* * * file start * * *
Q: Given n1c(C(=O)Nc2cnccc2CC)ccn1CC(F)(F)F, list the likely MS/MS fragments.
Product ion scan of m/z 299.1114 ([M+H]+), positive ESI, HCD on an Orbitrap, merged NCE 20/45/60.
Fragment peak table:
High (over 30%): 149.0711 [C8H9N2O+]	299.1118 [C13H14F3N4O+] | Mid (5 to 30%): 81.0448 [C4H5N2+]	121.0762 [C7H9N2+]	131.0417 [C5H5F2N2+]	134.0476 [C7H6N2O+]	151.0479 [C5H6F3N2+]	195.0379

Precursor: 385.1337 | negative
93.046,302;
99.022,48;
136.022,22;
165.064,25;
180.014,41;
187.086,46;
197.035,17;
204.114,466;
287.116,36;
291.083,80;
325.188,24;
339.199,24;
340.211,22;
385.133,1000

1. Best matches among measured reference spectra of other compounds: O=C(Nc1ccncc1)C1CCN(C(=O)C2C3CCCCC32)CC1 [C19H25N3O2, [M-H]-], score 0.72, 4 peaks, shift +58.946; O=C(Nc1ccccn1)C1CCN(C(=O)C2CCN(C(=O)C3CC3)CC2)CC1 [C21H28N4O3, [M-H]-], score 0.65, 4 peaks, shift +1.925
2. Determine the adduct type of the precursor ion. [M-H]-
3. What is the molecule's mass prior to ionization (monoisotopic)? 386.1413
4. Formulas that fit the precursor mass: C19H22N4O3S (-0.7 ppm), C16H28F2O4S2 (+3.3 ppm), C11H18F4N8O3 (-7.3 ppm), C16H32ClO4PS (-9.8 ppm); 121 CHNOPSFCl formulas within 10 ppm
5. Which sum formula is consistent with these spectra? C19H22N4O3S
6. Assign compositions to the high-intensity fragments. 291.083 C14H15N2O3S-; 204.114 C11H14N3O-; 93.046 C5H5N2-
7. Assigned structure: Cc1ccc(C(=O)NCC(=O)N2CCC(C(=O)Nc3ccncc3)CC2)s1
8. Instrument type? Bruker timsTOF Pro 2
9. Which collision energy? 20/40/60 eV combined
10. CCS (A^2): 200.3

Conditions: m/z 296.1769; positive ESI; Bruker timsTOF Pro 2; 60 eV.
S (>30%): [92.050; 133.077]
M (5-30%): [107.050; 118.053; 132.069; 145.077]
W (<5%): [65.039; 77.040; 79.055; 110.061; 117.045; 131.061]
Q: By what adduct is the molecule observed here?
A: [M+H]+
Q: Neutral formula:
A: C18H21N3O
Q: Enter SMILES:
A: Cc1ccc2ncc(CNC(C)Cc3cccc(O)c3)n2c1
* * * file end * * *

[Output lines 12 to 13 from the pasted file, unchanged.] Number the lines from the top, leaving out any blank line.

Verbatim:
197.035,17;
204.114,466;